ARCHIVED - Happy birthday, NRC bird gun!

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May 08, 2008— Ottawa, Ontario

Long satirized in Royal Canadian Air Farce comedy sketches, the NRC "bird gun" or "chicken cannon" is celebrating its 40th year of helping to make air travel safer for Canadians while saving money for airlines and airline manufacturers. One of some 20 bird guns around the world, NRC's is the oldest in continuous operation.

The NRC bird gun began operations in 1968 and includes leftover parts from the original Avro CF-105 Arrow fighter jet, which had been tested in a lab that later became NRC's Flight Impact Simulator facility. The 10-inch bore, 75-foot long cannon is used to certify that critical aircraft components can withstand high speed bird impacts. Manufacturers must meet specifications set by Transport Canada, Europe's Joint Aviation Authorities, or the U.S. Federal Aviation Administration before delivering aircraft to their customers.

Airplanes and helicopters don't need to be completely "bird proof," but their windshield, wings, tail assembly, propellers and engines must withstand the impact of a bird, while allowing the pilot to land safely despite damage to the aircraft.

"In recent years, our bird gun has also been used to certify 'black boxes' – that is, cockpit voice and flight data recorders – for impact," says Ron Gould, a technical officer at the NRC Institute for Aerospace Research. Gould has operated the gun since 1975.

Birds typically hit aircraft during takeoff or landing, rather than at high altitudes. Collisions usually occur below 1.5 kilometres (5,000 feet), near airports where speed is restricted to a maximum of 350 knots (about 650 km per hour). "For passenger aircraft, certification tests involve firing fully feathered birds into cockpit windshields, the leading edge of a wing, or the horizontal-vertical stabilizer at 350 knots," says Gould. "At this speed, even soft objects like birds can do a lot of damage." He adds that certification tests for military aircraft require even higher impact velocities that exceed the speed of sound (mach 1).

Damage from a bird strike test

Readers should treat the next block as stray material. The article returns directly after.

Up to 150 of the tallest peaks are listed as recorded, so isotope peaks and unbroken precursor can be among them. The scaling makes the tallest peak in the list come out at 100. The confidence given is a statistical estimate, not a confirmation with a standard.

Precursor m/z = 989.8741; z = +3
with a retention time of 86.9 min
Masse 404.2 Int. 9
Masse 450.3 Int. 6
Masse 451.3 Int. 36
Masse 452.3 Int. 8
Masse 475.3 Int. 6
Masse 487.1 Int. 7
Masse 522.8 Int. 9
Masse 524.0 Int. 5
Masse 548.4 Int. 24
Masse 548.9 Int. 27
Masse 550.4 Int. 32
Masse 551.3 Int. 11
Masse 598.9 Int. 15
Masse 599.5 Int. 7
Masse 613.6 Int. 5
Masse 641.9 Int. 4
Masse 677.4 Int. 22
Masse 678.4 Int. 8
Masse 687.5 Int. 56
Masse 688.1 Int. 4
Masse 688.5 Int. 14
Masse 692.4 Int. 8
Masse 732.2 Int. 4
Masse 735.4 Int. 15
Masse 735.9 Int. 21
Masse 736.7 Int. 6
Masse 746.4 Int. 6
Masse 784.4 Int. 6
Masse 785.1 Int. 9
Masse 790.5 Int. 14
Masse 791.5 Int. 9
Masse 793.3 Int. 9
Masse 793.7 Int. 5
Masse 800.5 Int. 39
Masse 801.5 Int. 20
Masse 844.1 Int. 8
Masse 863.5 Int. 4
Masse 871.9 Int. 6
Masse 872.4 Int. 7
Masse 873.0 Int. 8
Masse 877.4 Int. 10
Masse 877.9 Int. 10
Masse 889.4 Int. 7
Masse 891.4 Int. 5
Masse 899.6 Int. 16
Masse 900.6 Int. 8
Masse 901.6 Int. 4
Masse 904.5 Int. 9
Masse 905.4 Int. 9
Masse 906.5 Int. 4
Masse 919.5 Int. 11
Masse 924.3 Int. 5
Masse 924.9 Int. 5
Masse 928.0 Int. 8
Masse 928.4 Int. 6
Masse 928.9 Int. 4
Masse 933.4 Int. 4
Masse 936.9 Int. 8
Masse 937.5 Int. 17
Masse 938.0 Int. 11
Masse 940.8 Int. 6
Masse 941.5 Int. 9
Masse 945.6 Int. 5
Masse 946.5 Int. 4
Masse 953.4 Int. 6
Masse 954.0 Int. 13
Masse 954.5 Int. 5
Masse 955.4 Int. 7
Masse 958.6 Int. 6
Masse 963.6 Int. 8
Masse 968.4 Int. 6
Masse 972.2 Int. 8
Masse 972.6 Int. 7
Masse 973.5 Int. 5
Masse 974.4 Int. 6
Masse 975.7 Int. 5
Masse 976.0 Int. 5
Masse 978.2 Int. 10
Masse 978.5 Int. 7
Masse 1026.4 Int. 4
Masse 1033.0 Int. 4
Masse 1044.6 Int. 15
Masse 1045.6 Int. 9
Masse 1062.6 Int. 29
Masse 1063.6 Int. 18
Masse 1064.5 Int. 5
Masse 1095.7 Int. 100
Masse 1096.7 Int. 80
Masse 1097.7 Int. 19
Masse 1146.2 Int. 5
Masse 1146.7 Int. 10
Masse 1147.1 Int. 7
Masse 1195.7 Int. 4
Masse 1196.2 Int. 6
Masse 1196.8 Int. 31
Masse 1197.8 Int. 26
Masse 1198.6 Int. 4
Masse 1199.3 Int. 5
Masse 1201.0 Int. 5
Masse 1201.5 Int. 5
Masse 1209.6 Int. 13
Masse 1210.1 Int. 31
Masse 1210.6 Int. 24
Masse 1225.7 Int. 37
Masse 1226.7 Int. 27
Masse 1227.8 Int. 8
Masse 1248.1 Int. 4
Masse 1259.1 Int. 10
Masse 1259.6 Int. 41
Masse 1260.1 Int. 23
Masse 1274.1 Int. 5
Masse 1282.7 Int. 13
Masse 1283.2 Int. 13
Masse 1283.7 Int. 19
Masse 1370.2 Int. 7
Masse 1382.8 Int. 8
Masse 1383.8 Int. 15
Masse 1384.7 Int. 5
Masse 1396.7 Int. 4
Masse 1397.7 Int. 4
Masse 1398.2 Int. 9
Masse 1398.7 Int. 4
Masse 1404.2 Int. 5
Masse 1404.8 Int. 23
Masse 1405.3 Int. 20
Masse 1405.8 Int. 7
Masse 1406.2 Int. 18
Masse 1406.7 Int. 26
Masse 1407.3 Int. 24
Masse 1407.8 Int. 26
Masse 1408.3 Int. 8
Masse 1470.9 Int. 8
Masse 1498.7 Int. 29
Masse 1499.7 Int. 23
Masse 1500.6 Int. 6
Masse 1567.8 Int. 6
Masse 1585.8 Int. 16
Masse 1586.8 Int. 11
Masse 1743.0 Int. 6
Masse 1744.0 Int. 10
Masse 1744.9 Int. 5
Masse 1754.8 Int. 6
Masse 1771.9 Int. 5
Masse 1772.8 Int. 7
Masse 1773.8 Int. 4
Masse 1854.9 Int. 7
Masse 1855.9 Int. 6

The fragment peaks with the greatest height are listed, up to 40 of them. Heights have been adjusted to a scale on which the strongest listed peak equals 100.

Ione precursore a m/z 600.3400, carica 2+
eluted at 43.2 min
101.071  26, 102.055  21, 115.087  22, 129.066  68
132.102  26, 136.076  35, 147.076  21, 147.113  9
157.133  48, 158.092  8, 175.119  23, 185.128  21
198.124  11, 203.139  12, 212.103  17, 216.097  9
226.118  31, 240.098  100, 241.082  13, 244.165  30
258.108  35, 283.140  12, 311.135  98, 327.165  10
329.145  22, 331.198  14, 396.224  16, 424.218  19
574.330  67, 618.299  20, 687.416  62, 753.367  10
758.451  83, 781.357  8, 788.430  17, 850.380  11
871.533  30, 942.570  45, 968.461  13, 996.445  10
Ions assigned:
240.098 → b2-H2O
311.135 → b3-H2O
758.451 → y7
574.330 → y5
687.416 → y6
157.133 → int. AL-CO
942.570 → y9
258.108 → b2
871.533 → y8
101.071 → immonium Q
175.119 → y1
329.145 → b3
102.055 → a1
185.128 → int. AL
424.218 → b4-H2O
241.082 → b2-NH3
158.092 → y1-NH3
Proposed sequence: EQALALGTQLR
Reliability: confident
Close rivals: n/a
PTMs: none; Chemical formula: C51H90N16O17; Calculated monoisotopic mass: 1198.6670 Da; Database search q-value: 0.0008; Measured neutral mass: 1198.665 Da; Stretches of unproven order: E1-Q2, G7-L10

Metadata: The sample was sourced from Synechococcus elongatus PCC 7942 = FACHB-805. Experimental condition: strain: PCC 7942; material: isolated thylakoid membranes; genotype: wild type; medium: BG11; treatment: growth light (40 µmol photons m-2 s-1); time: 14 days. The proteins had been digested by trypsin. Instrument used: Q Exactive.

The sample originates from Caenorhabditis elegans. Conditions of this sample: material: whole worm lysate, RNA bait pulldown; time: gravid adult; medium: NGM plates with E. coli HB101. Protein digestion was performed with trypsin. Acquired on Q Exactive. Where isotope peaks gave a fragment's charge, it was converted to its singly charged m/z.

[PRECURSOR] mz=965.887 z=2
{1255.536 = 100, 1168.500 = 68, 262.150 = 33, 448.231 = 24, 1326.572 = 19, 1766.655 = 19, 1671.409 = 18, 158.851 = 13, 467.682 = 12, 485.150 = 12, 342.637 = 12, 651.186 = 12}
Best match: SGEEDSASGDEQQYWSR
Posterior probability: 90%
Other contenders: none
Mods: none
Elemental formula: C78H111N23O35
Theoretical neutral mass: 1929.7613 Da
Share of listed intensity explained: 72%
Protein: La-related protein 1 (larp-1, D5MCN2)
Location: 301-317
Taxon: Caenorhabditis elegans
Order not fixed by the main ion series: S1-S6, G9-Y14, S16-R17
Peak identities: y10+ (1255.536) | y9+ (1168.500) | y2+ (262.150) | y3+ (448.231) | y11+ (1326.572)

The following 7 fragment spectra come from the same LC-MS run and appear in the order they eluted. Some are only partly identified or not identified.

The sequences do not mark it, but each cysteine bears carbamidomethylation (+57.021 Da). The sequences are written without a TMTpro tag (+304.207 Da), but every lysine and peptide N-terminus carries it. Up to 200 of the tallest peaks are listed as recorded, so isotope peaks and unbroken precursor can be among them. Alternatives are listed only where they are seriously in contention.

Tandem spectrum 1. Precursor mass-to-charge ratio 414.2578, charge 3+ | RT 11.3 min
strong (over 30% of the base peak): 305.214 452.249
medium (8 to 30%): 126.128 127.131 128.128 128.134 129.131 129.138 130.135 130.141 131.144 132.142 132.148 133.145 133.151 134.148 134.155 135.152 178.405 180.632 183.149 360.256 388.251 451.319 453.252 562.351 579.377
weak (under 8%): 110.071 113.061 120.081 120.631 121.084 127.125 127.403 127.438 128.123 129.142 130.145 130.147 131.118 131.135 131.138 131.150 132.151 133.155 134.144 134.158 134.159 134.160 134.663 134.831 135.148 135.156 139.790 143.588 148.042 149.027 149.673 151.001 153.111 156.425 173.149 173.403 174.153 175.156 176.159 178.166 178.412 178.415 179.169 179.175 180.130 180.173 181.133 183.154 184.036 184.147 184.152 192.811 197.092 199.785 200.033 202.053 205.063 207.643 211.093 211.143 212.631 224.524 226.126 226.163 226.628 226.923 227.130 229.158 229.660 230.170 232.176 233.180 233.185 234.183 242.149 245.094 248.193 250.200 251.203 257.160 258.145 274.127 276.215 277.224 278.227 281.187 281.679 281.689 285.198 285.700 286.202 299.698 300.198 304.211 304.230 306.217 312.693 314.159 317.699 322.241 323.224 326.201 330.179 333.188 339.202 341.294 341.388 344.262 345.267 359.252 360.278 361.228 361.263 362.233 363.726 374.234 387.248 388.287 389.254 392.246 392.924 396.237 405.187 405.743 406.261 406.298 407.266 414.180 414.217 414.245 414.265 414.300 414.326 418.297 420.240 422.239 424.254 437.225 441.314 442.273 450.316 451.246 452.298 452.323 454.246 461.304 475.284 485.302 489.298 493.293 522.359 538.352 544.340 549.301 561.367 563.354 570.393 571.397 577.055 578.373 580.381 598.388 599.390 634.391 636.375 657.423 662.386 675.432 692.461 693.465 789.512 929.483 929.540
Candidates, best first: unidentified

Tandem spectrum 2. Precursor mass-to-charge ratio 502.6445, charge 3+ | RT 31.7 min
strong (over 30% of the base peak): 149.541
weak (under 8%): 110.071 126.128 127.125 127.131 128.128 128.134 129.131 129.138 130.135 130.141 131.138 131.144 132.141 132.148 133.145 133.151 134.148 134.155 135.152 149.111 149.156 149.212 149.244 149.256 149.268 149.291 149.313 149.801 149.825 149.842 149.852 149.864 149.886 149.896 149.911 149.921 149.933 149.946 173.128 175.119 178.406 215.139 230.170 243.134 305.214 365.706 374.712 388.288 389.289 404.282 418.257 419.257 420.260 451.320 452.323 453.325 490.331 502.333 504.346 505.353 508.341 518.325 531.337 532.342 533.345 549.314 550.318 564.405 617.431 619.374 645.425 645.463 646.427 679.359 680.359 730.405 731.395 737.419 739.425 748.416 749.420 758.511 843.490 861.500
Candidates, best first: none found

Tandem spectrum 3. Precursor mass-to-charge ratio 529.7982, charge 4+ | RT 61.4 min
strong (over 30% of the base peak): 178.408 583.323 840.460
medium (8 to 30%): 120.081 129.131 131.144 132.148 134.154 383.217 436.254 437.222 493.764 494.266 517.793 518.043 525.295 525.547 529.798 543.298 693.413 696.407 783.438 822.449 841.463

Damage from a bird strike test

The bird gun is "elegantly simply," he adds. "It consists of a reservoir and a 40-foot long barrel sitting on a heavy frame. The bridgework underneath allows you to aim it easily. We move the gun up and down and then we move the targets side to side." The NRC bird gun uses compressed air to launch birds, or other projectiles, at pressures ranging from 10 pounds per square inch (psi) up to 200 psi.

"If it's a room temperature test, you just load and shoot," says Gould. "Firing the gun takes only a couple of minutes to bring it up to pressure and let it go. The whole testing procedure – from setting up the target equipment, cameras and lighting to measuring the impact – takes about 20-30 minutes."

About the birds

"We use deceased domestic egg-laying chickens or capons for bird strike tests, and smaller birds for engine ingestion tests," says Ron Gould. "But for calibration work, we use mock chickens made of gelatin and some fibrous material."

"Our birds are fully feathered for the bird strike tests," he adds. "We store them frozen and then thaw them before firing them – we measure their core temperature to prove to our clients that they're completely thawed."

The NRC Flight Impact Simulator facility – home of the world's fastest chickens.
The NRC Flight Impact Simulator facility – home of the world's fastest chickens.

According to Gould, most of the world's bird guns are owned by aircraft manufacturers, but they tend to be used so seldom that it's hard to maintain the expertise needed to operate them. "That's why the NRC facility is popular with manufacturers. We're always open for business. We can see the problems they face, and when we aren't busy firing birds for clients, we improve our procedures."

Today, the NRC bird gun has two ?identical siblings? in the United States. ?I don't know of any other bird gun that has spawned exact duplicates,? says Gould. The first, owned by the Aerospace Division of Pittsburgh Plate Glass Industries in Huntsville, Alabama, was built in August 1984. ?They were doing so much work with us that they decided to build their own gun,? he explains. ?They had been to every bird gun maker in the world, but they chose ours as the best design.? The second is based at a Boeing facility in Seattle.

Did you know?

Since 1968, NRC has fired its 10-inch bore bird gun more than 3,500 times, consuming more than 3.5 tons of chickens in the process. NRC staff once completed 55 shots in 4.5 days. In addition to the 10-inch gun, NRC also operates 3.5-inch and 5-inch cannons for "engine ingestion" tests.

Enquiries: Media relations
National Research Council of Canada
613-991-1431
media@nrc-cnrc.gc.ca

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